EVER is the park service code for our workplace, the Everglades National Park. The job is great--we work with kids in overnight camps and day programs. For some of the kids, our program is their only exposure to nature and wilderness in their entire lives. When the kids are inspired, we feel like we are truly part of making a difference in their lives. Our new park is starting to feel like our new home, at least for the winter.
Sometimes, we bike to work on some of the flattest roads in the world.
The Everglades is known for its rich and strange animal life. Of course, we have tons of photos of alligators and other critters, but with such animal richness, sometimes you are lucky to see strange bedfellows tolerating each other.
Threatened and Endangered species abound, such as the American crocodile,
the Wood stork, with its unusual foraging adaptations,
The purple gallinule often sports its colors along the trails,
Some of the most photographic fun is watching the photographers. Often, the morning trails are filled with cameras worth more than the car we drive there:
Because our job follows the school calender, we get two weeks off around Christmas and New years. We decided to go to Dry Tortugas and Key west. Dry Tortugas is a national park around a civil war era fort, Fort Jefferson:
One of the largest brick structures in the world, it is fascinating to explore inside:
As the last of the keys in Florida, and only accessible by boat or plane, it is surrounded by moats and ocean:
the water is turquoise:
Kate celebrates the sunset with a trumpeting conch:
|Kate's note: It didn't actually trumpet. Just thought I'd point that out.|
We kayak to a nesting colony of magnificent frigatebirds, a soaring pelagic bird rarely seen in groups or on the ground.
The highlight of Dry Tortugas for us, however, is the snorkeling. It's all accessible from the shores around the fort:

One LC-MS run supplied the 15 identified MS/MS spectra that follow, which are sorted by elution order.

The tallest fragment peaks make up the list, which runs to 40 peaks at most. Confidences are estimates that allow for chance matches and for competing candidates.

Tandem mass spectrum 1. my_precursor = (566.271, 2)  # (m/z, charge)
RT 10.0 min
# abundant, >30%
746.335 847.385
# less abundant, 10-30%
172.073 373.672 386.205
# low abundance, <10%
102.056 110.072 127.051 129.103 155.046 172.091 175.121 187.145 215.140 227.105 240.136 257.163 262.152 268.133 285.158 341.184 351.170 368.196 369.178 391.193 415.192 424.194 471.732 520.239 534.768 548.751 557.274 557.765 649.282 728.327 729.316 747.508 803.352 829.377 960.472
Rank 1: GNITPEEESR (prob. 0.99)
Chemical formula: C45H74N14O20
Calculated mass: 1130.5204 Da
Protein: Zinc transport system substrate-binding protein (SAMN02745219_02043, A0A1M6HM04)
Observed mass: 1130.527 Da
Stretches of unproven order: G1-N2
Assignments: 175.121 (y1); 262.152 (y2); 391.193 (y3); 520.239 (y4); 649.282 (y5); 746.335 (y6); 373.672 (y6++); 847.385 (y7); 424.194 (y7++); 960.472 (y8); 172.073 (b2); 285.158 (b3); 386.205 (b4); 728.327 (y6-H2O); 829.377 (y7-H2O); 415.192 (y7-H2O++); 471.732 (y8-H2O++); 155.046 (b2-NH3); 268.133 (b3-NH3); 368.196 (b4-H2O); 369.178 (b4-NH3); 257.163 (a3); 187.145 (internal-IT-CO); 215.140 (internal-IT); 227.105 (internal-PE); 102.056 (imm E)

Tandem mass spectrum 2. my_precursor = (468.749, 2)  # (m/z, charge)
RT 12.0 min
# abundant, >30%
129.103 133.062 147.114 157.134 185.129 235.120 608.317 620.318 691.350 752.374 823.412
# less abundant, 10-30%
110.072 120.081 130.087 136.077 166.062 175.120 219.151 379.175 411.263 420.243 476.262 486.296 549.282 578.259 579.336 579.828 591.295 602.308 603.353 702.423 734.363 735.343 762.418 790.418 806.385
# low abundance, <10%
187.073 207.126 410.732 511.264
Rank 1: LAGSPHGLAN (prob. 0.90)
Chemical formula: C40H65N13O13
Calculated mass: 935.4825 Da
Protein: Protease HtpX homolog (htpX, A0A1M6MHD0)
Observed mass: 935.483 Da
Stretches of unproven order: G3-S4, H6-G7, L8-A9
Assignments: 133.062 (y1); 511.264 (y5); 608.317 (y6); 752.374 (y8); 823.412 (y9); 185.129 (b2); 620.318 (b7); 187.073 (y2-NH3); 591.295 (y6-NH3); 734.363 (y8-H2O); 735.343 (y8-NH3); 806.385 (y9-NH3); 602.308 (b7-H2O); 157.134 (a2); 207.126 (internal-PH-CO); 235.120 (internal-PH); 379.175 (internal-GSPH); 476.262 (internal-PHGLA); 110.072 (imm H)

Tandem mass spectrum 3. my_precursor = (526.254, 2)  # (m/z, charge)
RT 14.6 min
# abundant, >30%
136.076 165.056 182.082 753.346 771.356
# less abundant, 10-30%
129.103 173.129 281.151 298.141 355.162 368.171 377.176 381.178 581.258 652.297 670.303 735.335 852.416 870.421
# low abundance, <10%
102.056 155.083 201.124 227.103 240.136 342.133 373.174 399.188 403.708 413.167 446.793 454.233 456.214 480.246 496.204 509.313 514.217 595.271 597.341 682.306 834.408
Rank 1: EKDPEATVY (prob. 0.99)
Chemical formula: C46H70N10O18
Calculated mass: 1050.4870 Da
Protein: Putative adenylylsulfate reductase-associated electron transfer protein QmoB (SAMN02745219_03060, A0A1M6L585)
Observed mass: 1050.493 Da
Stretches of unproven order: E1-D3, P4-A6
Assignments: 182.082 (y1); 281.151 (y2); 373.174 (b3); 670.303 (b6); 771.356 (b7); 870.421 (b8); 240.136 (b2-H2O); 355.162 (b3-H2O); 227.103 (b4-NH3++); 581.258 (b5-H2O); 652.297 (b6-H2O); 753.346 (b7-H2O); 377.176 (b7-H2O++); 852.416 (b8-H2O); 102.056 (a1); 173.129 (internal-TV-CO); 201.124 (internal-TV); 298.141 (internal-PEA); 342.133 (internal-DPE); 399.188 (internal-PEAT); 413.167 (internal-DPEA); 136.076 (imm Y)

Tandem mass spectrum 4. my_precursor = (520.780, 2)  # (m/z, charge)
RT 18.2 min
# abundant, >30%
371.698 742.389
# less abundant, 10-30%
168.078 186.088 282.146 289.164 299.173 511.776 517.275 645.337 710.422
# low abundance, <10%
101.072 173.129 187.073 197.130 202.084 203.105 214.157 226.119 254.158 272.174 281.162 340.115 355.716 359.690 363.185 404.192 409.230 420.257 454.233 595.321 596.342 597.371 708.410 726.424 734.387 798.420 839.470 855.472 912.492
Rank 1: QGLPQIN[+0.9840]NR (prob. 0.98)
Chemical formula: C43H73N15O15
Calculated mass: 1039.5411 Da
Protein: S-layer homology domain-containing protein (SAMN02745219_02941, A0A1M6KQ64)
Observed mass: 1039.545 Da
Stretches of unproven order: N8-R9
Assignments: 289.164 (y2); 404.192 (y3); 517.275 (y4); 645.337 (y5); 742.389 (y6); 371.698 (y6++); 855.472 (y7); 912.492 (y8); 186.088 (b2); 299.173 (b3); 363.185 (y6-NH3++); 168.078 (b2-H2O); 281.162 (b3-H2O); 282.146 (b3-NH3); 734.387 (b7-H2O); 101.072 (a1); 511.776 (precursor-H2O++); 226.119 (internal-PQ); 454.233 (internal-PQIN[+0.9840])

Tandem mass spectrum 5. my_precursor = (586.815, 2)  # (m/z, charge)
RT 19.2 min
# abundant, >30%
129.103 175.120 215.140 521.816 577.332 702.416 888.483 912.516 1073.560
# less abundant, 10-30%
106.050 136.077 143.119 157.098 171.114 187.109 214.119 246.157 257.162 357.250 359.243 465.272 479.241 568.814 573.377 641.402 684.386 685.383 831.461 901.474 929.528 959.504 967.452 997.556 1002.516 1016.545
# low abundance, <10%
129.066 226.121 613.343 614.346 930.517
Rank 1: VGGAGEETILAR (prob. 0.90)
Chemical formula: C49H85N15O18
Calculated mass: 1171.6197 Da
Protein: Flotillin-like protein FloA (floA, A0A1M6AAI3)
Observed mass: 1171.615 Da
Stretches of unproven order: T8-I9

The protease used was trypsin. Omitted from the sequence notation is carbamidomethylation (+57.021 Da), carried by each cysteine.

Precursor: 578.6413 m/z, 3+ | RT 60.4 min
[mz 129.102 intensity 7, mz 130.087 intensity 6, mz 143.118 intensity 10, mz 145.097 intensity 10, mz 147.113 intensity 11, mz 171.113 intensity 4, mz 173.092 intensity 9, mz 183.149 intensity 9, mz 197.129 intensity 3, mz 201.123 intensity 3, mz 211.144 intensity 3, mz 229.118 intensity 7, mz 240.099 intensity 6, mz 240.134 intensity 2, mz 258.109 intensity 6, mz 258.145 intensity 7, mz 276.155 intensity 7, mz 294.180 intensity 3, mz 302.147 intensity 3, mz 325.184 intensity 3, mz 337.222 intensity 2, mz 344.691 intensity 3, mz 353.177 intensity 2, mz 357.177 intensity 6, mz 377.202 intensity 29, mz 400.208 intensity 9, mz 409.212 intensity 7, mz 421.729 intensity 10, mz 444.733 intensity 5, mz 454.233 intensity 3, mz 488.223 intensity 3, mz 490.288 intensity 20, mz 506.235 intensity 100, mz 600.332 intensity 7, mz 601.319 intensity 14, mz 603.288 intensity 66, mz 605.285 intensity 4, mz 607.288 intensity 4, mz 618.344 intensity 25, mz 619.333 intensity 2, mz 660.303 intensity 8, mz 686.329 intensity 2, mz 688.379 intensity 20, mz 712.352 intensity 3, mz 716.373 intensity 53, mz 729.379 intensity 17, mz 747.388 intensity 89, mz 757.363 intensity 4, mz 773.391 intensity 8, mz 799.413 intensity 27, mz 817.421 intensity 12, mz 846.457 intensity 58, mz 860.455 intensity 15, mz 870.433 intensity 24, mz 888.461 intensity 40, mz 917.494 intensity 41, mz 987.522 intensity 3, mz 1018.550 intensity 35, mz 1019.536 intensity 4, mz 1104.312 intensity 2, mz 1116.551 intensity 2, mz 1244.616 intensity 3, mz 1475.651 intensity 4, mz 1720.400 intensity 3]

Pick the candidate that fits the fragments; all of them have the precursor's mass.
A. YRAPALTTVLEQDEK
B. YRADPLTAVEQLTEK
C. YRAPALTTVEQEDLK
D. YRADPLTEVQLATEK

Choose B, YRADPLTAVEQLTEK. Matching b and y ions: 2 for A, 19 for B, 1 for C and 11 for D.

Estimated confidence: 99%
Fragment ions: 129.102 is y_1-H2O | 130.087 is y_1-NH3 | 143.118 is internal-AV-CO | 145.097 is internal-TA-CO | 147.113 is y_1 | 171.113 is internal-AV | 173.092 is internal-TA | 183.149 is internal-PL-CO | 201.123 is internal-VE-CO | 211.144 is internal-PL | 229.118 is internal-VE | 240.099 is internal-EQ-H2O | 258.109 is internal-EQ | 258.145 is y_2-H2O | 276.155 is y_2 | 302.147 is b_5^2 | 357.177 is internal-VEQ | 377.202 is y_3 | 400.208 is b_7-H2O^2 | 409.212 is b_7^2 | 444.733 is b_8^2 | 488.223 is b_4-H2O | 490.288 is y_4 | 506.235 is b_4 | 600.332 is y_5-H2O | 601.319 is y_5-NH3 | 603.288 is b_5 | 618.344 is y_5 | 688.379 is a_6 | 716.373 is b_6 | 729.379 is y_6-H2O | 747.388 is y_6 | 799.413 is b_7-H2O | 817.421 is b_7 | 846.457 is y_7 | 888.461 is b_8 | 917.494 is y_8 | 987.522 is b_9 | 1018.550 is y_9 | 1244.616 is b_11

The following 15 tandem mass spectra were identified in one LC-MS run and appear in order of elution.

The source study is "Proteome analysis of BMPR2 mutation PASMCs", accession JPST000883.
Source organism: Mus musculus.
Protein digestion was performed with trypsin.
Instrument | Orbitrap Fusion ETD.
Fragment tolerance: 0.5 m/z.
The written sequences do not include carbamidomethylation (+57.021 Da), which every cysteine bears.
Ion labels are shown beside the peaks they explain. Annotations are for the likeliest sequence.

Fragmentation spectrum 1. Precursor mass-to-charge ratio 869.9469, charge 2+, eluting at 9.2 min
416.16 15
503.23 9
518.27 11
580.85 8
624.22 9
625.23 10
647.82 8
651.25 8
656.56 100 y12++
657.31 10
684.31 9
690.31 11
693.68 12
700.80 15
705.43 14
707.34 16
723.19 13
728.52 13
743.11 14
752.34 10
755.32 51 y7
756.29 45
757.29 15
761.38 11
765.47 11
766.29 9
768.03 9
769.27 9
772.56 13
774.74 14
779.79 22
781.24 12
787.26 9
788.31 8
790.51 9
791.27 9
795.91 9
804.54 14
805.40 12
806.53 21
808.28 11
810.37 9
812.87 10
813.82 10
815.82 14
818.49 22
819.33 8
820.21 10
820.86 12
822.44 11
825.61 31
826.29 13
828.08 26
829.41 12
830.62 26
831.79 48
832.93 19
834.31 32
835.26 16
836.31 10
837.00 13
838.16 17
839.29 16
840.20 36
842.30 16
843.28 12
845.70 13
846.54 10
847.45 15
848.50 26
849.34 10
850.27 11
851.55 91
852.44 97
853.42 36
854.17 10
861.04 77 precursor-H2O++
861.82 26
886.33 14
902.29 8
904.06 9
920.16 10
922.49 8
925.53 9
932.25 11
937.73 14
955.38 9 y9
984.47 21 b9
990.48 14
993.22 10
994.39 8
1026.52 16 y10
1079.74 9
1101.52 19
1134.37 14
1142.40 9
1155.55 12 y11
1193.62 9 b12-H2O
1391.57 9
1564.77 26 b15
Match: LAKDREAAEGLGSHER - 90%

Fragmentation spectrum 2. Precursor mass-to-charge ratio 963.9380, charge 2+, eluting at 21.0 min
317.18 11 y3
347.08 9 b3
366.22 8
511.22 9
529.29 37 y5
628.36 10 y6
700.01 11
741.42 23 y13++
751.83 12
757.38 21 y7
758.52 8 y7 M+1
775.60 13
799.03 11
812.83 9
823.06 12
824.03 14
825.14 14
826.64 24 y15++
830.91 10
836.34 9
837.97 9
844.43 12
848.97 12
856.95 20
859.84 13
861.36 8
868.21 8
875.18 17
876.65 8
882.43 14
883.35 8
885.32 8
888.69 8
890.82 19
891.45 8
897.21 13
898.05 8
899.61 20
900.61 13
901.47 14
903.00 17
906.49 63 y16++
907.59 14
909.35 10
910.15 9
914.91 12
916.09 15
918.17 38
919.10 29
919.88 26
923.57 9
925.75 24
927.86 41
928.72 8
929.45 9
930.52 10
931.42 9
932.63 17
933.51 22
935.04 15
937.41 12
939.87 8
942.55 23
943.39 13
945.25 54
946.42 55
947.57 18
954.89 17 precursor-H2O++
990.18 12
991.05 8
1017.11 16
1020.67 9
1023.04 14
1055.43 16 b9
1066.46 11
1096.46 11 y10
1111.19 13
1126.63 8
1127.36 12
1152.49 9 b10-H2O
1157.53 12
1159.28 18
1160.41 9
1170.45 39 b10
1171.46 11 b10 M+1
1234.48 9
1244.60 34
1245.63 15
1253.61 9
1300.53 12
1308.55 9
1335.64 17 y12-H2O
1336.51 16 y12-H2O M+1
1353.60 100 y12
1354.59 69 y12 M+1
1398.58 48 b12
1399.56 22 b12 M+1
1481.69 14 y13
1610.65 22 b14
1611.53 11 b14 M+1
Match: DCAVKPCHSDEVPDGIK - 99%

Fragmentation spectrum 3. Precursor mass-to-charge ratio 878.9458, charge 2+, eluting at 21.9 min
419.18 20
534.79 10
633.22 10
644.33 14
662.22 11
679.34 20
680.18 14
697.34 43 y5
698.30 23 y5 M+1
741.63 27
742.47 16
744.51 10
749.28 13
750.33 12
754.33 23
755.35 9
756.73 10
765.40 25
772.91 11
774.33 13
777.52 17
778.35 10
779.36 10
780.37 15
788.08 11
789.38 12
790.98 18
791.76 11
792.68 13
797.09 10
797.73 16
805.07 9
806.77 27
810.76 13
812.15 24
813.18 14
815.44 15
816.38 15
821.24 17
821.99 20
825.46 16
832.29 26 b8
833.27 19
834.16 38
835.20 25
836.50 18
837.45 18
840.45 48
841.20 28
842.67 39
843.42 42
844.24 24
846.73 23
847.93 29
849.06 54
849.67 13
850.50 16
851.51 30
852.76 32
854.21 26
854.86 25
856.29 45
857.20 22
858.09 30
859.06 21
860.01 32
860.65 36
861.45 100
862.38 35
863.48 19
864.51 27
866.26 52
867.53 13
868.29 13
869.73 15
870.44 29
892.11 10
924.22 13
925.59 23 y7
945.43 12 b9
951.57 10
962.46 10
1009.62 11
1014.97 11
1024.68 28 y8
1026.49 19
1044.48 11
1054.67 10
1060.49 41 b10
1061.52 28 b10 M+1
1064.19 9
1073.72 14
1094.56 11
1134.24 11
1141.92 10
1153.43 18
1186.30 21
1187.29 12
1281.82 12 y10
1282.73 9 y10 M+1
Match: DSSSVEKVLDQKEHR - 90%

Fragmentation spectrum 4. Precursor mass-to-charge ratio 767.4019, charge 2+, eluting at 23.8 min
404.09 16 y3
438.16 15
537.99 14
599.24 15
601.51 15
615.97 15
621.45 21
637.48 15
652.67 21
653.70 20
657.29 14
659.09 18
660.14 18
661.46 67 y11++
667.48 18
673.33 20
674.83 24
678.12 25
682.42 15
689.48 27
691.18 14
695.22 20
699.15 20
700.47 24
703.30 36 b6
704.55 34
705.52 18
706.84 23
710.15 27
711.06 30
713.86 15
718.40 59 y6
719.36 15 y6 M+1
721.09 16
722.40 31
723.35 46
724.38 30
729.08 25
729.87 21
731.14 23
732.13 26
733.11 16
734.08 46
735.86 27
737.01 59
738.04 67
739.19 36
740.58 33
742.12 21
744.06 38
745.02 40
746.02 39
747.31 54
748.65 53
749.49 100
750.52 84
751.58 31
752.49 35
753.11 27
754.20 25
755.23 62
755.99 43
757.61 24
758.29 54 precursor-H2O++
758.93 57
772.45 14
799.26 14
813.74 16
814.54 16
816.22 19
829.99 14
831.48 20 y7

Some of the reef grows on the fort's moat walls:
There are schools of fish,
the largest hermit crab we've ever seen,
coral heads teeming with life,
And, since it was Christmas, we stopped to admire the so-called Christmas tree worms:
Key West is the gateway to Dry Tortugas, so we couldn't resist staying there for a few days around Christmas. Tropical Santa was resting in his hammock:
and the streets were decked with lights:
We spent Christmas night at a show with our favorite jazz band, Deborah and Patrick:
We also visited nearby Key Biscayne, a small island just south of Miami. It has a historic lighthouse,
miles of pristine, sandy beaches:
A fascinating beach park that includes fossilized mangrove reef with mangroves growing on their ancient brethren's fossils, notice Miami in the background:
We have had visitors! Our friend, Fawn, came to visit for a week and we did many fun things, including kayaking and fishing in Florida Bay:
Mom and her friend since grade school, Cindy, came to visit for mom's birthday. We went to Key Biscayne again, where Mom and Cindy enjoyed a spectacular sunset.
There have been amazing sunrises and sunsets here. Let's end with a few of them. Here's one from our office after work:
On a bike trip down the main road:
near our housing area:
As seen from our back porch on a foggy morning:
We do a sunrise activity with the kids at camp. Normally, we are not allowed to share photos of our kids and of us with them for privacy reasons. But during our sunrise activity, their silhouettes are not identifiable. A couple of our twenty-some fifth-graders watching sunrise.
Recently, the cool mornings have created a steamy lake:
As seen from the highway back on the keys:
from Dry Tortugas: